The Zero Conditional
We can make a zero conditional sentence with two present simple verbs (one in the ‘if clause’ and one in the ‘main clause’):
If + present simple, …. present simple.
This conditional is used when the result will always happen. So, if water reaches 100 degrees, it always boils. It’s a fact. I’m talking in general, not about one particular situation. The result of the ‘if clause’ is always the main clause.
The ‘if’ in this conditional can usually be replaced by ‘when’ without changing the meaning.
For example: If water reaches 100 degrees, it boils. (It is always true, there can’t be a different result sometimes). If I eat peanuts, I am sick. (This is true only for me, maybe, not for everyone, but it’s still true that I’m sick every time I eat peanuts)
Here are some more examples:
- If people eat too much, they get fat.
- If you touch a fire, you get burned.
- People die if they don’t eat.
- You get water if you mix hydrogen and oxygen.
- Snakes bite if they are scared
- If babies are hungry, they cry
The First Conditional
The first conditional has the present simple after ‘if’, then the future simple in the other clause:
if + present simple, … will + infinitive
It’s used to talk about things which might happen in the future. Of course, we can’t know what will happen in the future, but this describes possible things, which could easily come true.
- If it rains, I won’t go to the park.
- If I study today, I’ll go to the party tonight.
- If I have enough money, I’ll buy some new shoes.
- She’ll be late if the train is delayed.
- She’ll miss the bus if she doesn’t leave soon.
- If I see her, I’ll tell her.
First vs. Zero Conditional:
The first conditional describes a particular situation, whereas the zero conditional describes what happens in general.
For example (zero conditional): if you sit in the sun, you get burned (here I’m talking about every time a person sits in the sun – the burning is a natural consequence of the sitting)
But (first conditional): if you sit in the sun, you’ll get burned (here I’m talking about what will happen today, another day might be different)
First vs. Second Conditional:
The first conditional describes things that I think are likely to happen in the future, whereas the second conditional talks about things that I don’t think will really happen. It’s subjective; it depends on my point of view. For example (first conditional): If she studies harder, she’ll pass the exam (I think it’s possible she will study harder and so she’ll pass). But (second conditional): If she studied harder, she would pass the exam (I think that she won’t study harder, or it’s very unlikely, and so she won’t pass)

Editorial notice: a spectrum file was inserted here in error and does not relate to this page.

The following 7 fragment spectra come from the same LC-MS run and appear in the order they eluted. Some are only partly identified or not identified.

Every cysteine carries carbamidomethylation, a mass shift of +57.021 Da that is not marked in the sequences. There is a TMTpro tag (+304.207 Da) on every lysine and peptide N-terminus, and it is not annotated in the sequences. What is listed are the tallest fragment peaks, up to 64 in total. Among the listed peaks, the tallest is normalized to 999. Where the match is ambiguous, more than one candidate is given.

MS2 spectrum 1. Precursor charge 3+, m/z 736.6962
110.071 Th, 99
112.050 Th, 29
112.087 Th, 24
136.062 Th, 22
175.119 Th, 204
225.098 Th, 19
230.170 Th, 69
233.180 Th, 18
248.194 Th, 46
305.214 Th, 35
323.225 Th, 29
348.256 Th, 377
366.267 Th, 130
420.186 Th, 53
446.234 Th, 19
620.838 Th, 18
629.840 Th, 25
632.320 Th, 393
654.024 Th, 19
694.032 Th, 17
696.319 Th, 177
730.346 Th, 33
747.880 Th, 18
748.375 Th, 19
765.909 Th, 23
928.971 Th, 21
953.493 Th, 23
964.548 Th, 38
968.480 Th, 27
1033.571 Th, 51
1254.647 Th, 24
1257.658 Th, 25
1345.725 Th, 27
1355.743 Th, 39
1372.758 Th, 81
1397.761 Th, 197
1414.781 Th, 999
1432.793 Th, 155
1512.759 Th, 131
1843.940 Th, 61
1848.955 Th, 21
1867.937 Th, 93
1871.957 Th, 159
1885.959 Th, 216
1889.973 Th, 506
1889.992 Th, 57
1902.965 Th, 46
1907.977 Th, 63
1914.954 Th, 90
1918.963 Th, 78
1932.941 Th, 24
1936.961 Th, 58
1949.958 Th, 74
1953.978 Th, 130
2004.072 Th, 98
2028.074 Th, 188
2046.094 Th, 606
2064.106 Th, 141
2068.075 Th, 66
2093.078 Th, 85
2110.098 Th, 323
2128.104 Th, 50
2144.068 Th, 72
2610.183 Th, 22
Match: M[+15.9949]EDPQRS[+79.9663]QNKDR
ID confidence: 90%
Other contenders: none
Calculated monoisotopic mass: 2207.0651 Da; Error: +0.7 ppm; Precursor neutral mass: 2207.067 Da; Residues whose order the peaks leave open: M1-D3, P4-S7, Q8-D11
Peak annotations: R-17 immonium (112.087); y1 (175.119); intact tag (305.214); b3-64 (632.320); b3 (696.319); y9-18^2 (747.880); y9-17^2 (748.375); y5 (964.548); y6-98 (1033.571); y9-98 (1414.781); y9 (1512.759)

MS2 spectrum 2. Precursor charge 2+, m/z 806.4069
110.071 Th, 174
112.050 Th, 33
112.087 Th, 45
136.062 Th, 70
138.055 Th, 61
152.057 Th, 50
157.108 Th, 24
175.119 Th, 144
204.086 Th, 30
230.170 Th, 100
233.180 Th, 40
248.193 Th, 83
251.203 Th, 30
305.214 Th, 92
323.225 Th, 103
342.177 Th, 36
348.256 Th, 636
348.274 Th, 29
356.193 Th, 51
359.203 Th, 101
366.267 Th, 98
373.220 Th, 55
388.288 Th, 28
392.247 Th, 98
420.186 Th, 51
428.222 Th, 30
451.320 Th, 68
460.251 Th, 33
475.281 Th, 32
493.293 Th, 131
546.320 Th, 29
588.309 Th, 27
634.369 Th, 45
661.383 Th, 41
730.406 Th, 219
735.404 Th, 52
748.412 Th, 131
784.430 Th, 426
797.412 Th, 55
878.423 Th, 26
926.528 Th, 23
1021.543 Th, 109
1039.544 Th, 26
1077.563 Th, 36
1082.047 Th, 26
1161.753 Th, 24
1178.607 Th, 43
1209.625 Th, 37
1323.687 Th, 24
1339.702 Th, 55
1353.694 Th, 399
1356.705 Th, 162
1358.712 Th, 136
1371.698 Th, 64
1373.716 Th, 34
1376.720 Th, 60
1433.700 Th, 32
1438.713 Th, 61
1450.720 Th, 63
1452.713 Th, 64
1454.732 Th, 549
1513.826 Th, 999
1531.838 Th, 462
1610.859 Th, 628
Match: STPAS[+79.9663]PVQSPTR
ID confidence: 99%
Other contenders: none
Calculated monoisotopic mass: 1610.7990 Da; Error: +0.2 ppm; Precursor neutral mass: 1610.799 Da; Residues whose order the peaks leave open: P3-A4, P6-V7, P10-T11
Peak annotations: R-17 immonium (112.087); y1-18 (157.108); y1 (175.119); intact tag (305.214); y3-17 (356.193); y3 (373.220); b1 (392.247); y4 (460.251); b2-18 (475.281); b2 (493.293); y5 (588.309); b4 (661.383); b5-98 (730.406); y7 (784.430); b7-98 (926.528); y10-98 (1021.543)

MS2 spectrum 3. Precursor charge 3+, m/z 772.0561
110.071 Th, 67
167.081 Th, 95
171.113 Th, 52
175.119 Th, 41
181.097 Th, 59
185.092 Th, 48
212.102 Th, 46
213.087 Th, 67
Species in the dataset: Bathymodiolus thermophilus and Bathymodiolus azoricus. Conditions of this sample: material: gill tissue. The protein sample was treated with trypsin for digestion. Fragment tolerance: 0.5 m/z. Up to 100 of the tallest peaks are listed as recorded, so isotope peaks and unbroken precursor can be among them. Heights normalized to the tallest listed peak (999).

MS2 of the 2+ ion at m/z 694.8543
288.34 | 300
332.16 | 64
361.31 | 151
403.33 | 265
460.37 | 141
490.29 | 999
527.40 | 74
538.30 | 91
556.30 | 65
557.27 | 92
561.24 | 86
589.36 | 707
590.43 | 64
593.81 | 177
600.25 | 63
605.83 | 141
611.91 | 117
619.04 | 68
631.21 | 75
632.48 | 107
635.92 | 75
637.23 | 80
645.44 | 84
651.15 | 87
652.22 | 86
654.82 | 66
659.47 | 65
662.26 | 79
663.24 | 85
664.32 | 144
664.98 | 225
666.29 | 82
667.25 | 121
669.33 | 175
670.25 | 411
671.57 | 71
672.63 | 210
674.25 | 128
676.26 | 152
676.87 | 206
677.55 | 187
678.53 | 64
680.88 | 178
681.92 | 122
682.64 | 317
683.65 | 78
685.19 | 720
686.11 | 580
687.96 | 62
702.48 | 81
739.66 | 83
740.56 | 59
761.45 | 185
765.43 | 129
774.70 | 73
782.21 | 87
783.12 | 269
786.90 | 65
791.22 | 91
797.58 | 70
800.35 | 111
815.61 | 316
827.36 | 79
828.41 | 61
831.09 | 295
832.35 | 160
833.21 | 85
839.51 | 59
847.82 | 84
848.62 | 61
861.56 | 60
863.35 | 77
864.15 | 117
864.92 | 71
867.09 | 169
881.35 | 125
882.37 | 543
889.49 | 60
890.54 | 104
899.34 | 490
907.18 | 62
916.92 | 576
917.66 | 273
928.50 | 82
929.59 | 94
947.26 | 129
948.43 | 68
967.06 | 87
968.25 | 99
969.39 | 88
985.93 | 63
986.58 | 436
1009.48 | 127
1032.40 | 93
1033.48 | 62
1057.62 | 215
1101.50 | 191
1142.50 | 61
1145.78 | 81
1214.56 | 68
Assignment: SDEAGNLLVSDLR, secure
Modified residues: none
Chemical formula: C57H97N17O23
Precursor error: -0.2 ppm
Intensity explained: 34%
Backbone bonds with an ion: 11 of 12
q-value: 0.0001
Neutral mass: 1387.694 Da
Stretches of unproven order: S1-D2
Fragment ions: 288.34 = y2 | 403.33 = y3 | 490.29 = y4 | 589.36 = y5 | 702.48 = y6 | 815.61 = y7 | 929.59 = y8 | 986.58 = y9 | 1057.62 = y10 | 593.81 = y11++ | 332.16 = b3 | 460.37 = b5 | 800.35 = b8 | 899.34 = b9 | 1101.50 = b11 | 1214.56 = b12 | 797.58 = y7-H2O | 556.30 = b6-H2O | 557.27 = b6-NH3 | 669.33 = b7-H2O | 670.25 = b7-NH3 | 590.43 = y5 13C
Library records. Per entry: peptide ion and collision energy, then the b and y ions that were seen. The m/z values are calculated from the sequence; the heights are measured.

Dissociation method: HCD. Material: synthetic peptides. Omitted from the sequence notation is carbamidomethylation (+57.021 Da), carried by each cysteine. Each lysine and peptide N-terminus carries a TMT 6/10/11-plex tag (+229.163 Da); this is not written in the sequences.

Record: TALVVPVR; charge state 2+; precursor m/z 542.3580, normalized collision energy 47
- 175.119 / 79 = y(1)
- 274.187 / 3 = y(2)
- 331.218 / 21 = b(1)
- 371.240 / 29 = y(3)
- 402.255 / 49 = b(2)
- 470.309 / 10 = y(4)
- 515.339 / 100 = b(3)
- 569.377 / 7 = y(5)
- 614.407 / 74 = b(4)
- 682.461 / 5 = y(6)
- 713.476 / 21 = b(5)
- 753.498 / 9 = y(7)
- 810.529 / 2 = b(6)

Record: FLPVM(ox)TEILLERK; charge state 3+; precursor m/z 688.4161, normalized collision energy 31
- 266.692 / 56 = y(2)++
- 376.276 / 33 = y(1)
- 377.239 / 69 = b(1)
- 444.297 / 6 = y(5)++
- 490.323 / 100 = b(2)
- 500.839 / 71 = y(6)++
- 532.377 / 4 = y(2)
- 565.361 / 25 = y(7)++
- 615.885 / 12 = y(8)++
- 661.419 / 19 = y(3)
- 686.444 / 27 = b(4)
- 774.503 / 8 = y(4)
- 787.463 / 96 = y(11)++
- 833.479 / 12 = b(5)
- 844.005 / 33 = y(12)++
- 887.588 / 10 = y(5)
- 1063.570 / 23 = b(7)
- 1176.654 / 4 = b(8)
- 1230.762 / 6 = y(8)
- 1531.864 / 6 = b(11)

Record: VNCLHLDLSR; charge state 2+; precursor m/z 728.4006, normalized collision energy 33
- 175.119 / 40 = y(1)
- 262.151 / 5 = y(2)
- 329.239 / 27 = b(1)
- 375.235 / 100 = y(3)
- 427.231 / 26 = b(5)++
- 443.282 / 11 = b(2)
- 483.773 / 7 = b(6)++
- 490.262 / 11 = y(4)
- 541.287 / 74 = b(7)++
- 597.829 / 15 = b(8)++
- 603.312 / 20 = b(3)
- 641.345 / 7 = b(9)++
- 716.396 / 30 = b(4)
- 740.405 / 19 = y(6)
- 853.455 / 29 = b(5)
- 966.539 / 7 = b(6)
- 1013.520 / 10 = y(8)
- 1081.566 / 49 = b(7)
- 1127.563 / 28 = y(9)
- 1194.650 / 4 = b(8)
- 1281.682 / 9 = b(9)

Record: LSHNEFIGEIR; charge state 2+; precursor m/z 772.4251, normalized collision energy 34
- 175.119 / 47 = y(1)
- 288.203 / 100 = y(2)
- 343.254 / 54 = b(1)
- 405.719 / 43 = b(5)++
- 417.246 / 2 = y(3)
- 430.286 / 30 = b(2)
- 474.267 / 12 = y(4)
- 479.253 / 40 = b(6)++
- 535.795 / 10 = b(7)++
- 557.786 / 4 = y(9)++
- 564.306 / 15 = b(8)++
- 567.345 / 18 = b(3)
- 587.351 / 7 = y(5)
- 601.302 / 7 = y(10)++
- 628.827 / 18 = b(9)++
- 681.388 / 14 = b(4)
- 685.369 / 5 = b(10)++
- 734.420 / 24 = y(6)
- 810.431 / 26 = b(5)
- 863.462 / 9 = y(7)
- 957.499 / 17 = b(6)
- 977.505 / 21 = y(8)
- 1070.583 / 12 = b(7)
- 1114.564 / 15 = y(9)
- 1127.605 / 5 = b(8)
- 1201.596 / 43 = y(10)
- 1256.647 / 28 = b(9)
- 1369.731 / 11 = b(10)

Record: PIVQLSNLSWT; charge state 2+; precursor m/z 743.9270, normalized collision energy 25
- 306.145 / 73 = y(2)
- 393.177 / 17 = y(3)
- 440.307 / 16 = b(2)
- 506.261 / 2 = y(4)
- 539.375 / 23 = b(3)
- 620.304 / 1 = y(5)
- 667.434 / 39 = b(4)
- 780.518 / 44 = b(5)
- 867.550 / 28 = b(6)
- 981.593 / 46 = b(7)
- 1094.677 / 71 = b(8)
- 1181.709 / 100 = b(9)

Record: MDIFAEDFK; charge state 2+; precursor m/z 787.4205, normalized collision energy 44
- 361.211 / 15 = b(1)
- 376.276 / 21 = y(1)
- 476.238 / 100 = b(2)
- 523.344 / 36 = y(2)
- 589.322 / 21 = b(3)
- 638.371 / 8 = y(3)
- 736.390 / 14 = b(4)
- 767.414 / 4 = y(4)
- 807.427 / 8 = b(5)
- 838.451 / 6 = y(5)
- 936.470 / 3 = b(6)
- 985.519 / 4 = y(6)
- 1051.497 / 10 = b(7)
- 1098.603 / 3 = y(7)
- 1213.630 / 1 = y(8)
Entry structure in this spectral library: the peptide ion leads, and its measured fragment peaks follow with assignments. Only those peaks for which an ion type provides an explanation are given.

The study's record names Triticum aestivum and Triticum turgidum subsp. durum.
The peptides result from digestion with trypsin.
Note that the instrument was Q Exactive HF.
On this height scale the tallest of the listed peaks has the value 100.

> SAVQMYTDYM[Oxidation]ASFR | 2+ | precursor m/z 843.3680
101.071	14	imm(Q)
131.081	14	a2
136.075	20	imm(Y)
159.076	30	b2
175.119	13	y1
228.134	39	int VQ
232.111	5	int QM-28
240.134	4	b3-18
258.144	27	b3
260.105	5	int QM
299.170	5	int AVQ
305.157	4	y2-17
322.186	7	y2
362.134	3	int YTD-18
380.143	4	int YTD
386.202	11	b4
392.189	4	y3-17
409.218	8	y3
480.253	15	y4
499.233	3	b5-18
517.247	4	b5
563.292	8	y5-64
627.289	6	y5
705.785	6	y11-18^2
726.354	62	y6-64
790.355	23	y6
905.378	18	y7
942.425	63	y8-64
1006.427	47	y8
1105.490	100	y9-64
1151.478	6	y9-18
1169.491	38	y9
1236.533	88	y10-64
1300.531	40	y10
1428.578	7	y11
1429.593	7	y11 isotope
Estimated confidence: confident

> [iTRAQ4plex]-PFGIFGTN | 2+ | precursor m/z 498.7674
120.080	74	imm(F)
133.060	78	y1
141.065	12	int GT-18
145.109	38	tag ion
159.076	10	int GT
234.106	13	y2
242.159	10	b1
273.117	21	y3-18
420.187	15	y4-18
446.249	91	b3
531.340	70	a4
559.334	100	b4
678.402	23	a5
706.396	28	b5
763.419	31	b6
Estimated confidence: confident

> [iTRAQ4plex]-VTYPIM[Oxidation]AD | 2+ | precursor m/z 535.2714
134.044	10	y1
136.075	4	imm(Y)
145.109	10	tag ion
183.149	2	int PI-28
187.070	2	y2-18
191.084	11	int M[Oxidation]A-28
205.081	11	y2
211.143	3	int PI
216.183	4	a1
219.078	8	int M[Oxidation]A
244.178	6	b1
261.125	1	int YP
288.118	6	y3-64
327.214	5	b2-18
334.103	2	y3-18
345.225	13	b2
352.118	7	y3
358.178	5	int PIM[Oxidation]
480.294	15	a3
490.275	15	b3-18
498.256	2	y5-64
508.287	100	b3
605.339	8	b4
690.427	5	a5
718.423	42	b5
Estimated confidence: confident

The Second Conditional
The second conditional uses the past simple after if, then ‘would’ and the infinitive:
if + past simple, …would + infinitive
(We can use ‘were’ instead of ‘was’ with ‘I’ and ‘he/she/it’. This is mostly done in formal writing).
It has two uses.
First, we can use it to talk about things in the future that are probably not going to be true. Maybe I’m imagining some dream for example.
- If I won the lottery, I would buy a big house.(I probably won’t win the lottery)
- If I met the Queen of England, I would say hello.
- She would travel all over the world if she were rich.
- She would pass the exam if she ever studied.(She never studies, so this won’t happen)
Second, we can use it to talk about something in the present which is impossible, because it’s not true. Is that clear? Have a look at the examples:
- If I had his number, I would call him. (I don’t have his number now, so it’s impossible for me to call him).
- If I were you, I wouldn’t go out with that man.
- How is this different from the first conditional?
This kind of conditional sentence is different from the first conditional because this is a lot more unlikely. For example (second conditional): If I had enough money I would buy a house with twenty bedrooms and a swimming pool (I’m probably not going to have this much money, it’s just a dream, not very real). But (first conditional): If I have enough money, I’ll buy some new shoes (It’s much more likely that I’ll have enough money to buy some shoes)
The Third Conditional
We make the third conditional by using the past perfect after ‘if’ and then ‘would have’ and the past participle in the second part of the sentence:
if + past perfect, …would + have + past participle
It talks about the past. It’s used to describe a situation that didn’t happen, and to imagine the result of this situation.
- If she had studied, she would have passed the exam (but, really we know she didn’t study and so she didn’t pass)
- If I hadn’t eaten so much, I wouldn’t have felt sick (but I did eat a lot, and so I did feel sick).
- If we had taken a taxi, we wouldn’t have missed the plane
- She wouldn’t have been tired if she had gone to bed earlier
- She would have become a teacher if she had gone to university
- He would have been on time for the interview if he had left the house at nine